4.1. Population Proportions

Figure 2 describes changes in population proportions among the subcultures.

FIGURE 2
www.frontiersin.org

Figure 2. Changes in population proportions. (A) Deviants. (B) Conformists. (C) Rebels. (D) Quiet mavericks.

4.1.1. Population Proportions of Deviants

As expected, the population of deviants was smallest in the Low RTC condition (M = 0.2615, SD = 0.0211) and largest in the High RTC condition (M = 0.3400, SD = 0.0339) with the Moderate RTC condition (M = 0.3032, SD = 0.0254) falling in between, as indicated by F(2, 216) = 243.32, p < 0.001, η2 = 0.693. Post-hoc pairwise comparisons confirm that all three RTC conditions were significantly different from each other with respect to the population proportions of deviants.

Also as expected, the population of deviants was smallest in the High Diversity condition (M = 0.2836, SD = 0.0279) and largest in the Low Diversity condition (M = 0.3180, SD = 0.0507) with Moderate Diversity condition (M = 0.3031, SD = 0.0377) falling in between, as indicated by F(2, 216) = 46.9, p < 0.001, η2 = 0.303. Post-hoc pairwise comparisons confirm that all three Diversity conditions were significantly different from each other with respect to the population proportions of deviants.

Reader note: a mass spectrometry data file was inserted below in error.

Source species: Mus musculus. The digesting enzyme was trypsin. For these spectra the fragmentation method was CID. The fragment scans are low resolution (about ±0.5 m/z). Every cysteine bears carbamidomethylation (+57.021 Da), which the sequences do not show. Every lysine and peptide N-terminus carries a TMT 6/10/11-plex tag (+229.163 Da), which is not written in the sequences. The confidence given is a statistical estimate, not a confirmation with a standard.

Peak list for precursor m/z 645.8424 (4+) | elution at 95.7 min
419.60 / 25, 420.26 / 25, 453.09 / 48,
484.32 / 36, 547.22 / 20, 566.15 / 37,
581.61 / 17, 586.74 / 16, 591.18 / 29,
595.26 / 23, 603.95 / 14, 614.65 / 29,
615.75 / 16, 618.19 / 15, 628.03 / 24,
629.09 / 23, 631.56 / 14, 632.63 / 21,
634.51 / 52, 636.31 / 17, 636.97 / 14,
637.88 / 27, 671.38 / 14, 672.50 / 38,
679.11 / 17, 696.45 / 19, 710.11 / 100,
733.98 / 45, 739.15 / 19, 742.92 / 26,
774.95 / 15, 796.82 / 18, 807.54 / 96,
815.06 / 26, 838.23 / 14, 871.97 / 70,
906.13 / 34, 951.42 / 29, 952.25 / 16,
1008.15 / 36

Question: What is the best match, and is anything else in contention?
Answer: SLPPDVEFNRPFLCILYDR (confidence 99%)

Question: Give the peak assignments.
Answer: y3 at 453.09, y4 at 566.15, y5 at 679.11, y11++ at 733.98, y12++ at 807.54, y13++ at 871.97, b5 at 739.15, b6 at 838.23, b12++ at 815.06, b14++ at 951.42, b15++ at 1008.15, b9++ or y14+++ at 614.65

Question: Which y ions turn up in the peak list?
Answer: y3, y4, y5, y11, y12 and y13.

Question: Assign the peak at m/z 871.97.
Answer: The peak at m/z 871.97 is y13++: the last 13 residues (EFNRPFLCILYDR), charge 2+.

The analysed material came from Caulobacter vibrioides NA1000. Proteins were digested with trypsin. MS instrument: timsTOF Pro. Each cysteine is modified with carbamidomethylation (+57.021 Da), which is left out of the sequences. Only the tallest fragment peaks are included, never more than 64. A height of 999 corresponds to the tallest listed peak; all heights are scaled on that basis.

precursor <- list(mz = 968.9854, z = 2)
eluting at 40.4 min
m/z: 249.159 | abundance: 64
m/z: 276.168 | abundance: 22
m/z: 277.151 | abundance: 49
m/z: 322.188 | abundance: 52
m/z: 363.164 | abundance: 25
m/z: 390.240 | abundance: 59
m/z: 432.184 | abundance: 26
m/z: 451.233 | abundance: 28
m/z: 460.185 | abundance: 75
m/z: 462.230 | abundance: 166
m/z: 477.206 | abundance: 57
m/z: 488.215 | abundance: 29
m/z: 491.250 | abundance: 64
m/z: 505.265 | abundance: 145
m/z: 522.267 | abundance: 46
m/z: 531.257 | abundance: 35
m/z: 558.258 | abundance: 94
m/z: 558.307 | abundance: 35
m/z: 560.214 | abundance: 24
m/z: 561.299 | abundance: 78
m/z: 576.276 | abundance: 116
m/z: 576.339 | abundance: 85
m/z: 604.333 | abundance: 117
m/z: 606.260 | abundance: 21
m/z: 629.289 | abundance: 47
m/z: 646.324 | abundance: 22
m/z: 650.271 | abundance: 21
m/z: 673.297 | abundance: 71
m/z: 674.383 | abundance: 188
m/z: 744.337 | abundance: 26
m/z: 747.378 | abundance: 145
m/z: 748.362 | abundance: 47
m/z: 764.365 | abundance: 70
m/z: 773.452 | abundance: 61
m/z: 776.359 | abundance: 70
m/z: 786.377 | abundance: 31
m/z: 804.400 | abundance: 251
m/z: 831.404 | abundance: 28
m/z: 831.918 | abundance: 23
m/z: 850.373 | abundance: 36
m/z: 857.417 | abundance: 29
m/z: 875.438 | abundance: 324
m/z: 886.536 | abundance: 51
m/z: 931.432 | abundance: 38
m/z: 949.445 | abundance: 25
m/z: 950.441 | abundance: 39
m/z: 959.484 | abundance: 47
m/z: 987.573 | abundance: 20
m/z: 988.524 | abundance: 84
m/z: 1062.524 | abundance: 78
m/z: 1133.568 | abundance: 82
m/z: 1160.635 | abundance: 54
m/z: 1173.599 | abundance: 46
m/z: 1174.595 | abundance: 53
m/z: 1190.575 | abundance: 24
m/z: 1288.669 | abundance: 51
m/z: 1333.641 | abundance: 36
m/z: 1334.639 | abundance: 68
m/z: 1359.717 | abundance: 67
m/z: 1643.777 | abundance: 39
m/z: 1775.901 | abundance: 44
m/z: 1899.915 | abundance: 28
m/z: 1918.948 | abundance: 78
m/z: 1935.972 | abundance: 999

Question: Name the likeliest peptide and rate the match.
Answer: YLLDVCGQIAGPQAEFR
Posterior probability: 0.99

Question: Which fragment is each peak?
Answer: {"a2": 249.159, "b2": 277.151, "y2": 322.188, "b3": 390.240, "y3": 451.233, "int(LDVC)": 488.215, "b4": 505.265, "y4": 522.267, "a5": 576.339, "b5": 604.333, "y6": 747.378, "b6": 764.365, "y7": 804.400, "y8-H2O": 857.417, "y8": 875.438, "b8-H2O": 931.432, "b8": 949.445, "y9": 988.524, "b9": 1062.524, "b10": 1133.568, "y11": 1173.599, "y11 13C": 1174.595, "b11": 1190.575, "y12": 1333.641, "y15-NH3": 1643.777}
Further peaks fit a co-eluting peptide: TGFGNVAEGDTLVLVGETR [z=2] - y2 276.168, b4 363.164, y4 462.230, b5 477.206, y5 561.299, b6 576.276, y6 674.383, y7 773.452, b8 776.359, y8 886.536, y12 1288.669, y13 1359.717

Finally, the interaction between RTC and Diversity confirmed the expectation that population of deviants was largest when RTC was high and Diversity was low, while the population of deviants was smallest when RTC was low and Diversity was high, as indicated by F(4, 216) = 9.5, p < 0.001, η2 = 0.150 (see Figure 2A).

4.1.2. Population Proportion of Conformists

As expected, the population of conformists was largest in the Low RTC condition (M = 0.4409, SD = 0.0597) relative to the other RTC conditions. However, contrary to expectations, the population of conformists was smallest in the Moderate RTC condition (M = 0.4049, SD = 0.0405) with the High RTC condition (M = 0.4173, SD = 0.0471) falling in between, as indicated by F(2, 216) = 35.76, p < 0.001, η2 = 0.249. Post-hoc pairwise comparisons confirm that all three RTC conditions were significantly different from each other with respect to the population proportions of conformists.